A university that’s conscious of this “day to day” issue and has a plan around it would, for me, be one that’s genuinely student centred and mental-health aware. I’m just not seeing one yet.
Arguably, it’s pretty rotten to insist that someone has to move house to be near to your campus, then give them nothing much to do on that campus, for practical reasons not require them to be online synchronously when there is something to do, and then expect them to not socialise (and then threaten to fine them if they do!)
This isn’t about asking young people to exercise social responsibility – it’s about not setting young people up to fail or be the fall guys for bad public health planning. If our answer to the question “where are students supposed to be all week, and who are they supposed to spend it with” is “in their room, alone” we have a monumental mental health crisis coming. One that’s even bigger than the monumental student mental health crisis we’ve already spent a decade trying to fix.
Even before the pandemic, our research found almost half of all students felt lonely on a daily or weekly basis. 15 per cent said they had no true friends at university. These were things directly correlated with continuation and career confidence. And they were worse for all the sets of students we tend to worry about – disabled students, black and minority ethnic students, international students and those students living at home.
And don’t just take my word for it. Student Minds’ charter reminds us that belonging and social integration are important not just for student wellbeing, but also for “academic achievement” and “persistence to graduation”. We have a need to belong to a community, have an emotional connection with others, have the attention of others, feel supported and have a sense of status. Conversely, student loneliness has been shown to be the strongest overall predictor of mental distress in the student population.
In an ideal world, government would take a lead and have solutions ready on issues like independent living, independent learning, healthy relationships and wellbeing. Ideally a high-profile, sector-wide taskforce would be active in finding solutions to these problems in a Covid context. But it’s not clear that Damian Hinds’ March 2019 announcement ever resulted in anything other than a few press clippings in the Before times, let alone now. Did it even ever meet? Because “measures to help people make a smooth transition into higher education and help students maintain good mental health” would come in handy right now.
Locally, students unions and their clubs and societies can and will play an enormously important role here – our research found close links between participation and continuation confidence – and so SUs need their net budget (not their grant, their net expenditure budget after a commercial income collapse) to reflect the vital role they could play. It’ll still be tiny in the grand scheme of things. “Niche”, if you will.
But that alone won’t cut it. When we did our research we concluded from free text comments that it was vital to maximise participation in activities and groups. But we also concluded that there needed to be a “whole institution commitment” to solving student loneliness. That means that this issue has to become the partial responsibility of everyone.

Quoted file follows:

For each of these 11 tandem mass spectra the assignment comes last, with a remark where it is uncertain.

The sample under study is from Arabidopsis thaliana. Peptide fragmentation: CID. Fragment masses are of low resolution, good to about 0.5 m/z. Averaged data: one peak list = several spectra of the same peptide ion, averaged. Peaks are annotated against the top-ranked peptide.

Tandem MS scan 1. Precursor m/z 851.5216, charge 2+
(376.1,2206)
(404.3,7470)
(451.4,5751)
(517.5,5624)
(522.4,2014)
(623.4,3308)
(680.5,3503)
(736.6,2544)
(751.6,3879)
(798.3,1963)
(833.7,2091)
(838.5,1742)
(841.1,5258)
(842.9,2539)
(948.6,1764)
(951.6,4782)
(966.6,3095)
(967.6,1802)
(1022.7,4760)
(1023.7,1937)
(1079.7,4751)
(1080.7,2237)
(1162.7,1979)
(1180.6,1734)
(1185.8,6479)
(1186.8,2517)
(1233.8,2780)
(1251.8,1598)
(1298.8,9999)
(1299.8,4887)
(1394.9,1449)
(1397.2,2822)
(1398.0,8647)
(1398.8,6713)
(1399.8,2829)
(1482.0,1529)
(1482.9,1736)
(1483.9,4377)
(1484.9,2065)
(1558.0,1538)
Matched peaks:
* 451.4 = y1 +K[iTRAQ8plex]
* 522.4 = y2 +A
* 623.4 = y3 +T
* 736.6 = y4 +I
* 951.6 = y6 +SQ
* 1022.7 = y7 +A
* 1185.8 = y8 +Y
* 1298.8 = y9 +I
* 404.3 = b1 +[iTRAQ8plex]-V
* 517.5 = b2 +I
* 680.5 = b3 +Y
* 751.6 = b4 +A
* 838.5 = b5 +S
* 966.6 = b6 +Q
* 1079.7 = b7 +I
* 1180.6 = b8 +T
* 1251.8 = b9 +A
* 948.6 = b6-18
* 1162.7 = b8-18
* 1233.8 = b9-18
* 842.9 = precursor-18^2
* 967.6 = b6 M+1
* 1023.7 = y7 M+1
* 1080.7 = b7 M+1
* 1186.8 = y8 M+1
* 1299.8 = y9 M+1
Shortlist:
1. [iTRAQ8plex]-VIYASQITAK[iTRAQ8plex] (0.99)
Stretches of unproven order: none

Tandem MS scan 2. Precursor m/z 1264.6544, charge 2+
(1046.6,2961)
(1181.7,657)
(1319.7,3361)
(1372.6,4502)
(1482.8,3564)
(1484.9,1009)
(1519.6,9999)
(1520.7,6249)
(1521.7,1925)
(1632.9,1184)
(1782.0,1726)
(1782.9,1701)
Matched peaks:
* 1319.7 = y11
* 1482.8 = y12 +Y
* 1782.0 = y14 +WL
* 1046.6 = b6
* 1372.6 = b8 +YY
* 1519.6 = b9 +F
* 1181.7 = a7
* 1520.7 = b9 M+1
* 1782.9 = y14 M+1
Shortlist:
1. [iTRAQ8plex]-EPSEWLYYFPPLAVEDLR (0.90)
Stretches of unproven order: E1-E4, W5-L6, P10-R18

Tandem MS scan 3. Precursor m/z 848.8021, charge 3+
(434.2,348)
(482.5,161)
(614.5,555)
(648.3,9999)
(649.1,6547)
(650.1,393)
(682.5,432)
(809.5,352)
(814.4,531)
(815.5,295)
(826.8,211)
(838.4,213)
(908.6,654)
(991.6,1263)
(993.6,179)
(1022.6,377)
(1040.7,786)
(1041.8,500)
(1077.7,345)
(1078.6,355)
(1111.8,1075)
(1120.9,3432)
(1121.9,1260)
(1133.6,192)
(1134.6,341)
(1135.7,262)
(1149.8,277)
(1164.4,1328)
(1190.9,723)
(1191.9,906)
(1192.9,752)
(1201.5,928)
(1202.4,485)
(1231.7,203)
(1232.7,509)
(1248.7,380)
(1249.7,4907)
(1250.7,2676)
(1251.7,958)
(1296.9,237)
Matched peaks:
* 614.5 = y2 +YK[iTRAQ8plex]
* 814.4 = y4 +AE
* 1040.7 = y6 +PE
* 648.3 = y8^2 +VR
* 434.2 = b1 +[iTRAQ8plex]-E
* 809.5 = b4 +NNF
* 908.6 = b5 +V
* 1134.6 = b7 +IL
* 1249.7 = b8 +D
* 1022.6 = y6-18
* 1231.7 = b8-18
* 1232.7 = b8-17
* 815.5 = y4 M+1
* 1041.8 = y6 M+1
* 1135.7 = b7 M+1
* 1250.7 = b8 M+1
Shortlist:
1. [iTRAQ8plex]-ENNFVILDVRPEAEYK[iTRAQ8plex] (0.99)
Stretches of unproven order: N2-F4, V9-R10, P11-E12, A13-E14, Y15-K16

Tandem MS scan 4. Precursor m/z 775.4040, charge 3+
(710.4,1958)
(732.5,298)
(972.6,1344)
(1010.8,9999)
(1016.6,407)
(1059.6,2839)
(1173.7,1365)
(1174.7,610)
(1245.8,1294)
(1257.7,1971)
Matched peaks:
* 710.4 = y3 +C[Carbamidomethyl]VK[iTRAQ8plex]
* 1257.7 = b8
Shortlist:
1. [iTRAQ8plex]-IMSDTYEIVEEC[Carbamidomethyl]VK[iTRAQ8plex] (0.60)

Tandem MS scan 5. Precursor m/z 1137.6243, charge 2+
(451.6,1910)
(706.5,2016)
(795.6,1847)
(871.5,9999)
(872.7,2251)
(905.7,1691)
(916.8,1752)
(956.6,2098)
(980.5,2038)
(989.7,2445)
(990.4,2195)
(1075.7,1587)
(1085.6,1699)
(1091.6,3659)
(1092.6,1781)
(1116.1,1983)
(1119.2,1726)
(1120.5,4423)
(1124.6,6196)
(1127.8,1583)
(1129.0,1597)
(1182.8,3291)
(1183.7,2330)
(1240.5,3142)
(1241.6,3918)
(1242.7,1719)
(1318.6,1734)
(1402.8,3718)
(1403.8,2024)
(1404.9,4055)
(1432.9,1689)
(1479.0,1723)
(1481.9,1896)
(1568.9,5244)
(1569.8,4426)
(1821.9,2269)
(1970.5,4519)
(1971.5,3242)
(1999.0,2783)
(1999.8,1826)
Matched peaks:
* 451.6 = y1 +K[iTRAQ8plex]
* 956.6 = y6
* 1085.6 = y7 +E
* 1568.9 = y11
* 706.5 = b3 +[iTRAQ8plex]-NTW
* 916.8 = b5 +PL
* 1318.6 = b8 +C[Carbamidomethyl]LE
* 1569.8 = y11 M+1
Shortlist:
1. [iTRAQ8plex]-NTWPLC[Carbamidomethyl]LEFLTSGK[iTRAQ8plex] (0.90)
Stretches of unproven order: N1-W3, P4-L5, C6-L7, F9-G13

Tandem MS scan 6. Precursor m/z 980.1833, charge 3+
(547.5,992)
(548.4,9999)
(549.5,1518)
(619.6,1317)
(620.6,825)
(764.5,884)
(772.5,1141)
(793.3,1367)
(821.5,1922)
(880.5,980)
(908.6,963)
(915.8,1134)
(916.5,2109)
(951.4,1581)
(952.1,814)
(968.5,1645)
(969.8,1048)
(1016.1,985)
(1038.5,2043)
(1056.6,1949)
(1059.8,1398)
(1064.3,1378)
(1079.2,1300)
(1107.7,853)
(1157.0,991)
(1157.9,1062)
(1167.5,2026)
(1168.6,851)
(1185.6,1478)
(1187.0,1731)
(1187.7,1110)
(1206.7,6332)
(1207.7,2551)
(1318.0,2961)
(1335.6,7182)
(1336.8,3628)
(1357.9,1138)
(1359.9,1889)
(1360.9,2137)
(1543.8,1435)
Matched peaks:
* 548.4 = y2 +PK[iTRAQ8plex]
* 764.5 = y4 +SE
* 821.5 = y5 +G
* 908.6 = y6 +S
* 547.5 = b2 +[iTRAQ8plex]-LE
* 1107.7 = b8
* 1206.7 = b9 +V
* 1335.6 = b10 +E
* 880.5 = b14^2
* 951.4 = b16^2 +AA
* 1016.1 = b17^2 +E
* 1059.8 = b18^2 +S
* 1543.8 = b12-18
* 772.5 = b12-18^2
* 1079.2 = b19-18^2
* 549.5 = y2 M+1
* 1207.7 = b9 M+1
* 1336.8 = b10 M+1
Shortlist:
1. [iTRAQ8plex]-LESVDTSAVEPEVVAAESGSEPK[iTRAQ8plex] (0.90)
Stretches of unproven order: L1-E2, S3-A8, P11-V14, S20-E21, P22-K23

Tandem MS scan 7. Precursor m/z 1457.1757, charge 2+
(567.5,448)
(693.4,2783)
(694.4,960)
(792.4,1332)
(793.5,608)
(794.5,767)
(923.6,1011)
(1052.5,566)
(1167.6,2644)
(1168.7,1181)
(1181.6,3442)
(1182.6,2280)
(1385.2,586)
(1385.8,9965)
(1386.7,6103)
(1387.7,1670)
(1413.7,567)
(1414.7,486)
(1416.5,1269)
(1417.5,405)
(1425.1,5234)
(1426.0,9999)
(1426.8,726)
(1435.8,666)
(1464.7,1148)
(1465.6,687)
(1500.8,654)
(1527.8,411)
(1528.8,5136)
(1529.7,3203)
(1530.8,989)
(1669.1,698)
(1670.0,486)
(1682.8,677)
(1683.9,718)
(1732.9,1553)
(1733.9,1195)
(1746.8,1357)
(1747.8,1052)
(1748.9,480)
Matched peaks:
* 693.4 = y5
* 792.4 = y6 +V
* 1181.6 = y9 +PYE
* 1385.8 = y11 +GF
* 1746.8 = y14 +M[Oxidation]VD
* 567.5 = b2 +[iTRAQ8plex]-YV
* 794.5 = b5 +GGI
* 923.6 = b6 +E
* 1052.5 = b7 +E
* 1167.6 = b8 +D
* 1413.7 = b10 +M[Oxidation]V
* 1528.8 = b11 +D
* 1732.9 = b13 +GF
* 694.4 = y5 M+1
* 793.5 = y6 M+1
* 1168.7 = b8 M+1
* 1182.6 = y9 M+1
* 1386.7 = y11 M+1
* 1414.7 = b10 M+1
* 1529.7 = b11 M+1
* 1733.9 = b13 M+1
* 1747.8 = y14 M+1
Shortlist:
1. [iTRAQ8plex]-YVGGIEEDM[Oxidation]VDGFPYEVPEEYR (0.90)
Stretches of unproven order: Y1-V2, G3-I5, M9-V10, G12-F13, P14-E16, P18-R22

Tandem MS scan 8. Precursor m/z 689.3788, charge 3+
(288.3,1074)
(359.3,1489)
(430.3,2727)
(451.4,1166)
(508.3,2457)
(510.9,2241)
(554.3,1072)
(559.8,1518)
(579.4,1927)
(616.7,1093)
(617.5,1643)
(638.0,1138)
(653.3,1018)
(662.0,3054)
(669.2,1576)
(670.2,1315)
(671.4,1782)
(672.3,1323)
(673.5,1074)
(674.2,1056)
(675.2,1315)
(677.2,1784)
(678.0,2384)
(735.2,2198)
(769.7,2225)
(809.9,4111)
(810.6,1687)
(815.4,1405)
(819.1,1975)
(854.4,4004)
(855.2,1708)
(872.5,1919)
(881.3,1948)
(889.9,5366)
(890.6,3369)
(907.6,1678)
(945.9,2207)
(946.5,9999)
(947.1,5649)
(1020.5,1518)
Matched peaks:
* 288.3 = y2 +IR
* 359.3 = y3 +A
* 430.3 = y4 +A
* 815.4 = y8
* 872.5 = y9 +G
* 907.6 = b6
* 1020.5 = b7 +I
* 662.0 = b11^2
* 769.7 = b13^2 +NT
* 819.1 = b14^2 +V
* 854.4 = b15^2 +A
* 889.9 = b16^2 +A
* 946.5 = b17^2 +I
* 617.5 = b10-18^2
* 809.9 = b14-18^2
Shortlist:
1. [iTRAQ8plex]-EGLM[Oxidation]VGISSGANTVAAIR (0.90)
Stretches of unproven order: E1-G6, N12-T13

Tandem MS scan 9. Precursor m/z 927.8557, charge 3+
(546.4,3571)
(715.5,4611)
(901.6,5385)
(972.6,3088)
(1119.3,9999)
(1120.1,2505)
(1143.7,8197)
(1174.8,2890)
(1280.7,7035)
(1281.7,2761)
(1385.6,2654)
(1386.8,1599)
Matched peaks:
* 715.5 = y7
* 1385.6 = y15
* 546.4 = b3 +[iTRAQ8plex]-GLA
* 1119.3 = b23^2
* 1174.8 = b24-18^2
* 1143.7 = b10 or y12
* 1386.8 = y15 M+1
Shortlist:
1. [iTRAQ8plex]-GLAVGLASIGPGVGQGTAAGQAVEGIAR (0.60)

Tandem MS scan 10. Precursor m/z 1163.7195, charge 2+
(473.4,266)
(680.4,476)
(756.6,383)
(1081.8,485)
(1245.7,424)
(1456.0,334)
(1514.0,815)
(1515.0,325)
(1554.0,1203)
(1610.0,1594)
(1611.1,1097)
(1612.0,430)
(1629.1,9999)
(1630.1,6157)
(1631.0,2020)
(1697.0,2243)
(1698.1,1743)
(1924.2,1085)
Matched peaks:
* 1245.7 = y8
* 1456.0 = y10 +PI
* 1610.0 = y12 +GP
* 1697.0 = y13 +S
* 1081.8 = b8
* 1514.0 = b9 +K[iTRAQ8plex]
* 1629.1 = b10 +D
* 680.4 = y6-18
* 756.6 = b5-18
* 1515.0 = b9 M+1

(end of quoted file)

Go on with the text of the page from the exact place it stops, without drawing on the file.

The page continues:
It’s up to all of us
Module leaders should be thinking about students forming friendships within the teaching. It means doing all we can to retain the student employment we had, and paying more students where in the past we’ve relied on volunteers. Phone banks of students calling others regularly should be on the list. Allocation of space on campus to make social mixing possible shouldn’t be an afterthought.
Maybe it means splitting online classes into tutor groups of 10-12 as mini communities as an easy first stage. Perhaps it means more peer to peer activities throughout modules. Maybe now is the time to stop pretending that 60 people is a “seminar”.
It could mean buying lots of blankets now for viable outdoor socialising in the autumn and winter. It could mean walking tours around cities and campuses so freshers (and others) can make friends. It ought to mean a huge ramping up of peer support schemes, involving graduates as well as current students.
It will all need leadership. Someone on Twitter tells me that “funding for all of our departmental social activities has been cut wholesale. It was described as low hanging fruit, but they are some of the most important activities for building community and forming friendships…but they won’t happen going forward, it’s negligent”. They won’t be the only one.
What it all really means is that when a year ago everyone was happy to say “we should take mental health as seriously as physical health” it now means looking like we meant it. This time all the apps, awareness weeks and top tips in the world aren’t going to cut it. It means looking at the reams of physical risk assessment already completed, and adding a bunch of rows to the table on the deep risks to student mental health of a socially distanced term.
Crucially, it means we should only think we’re “ready” when we’re confident that the experience we’ve sold is mentally safe as well as Covid-secure.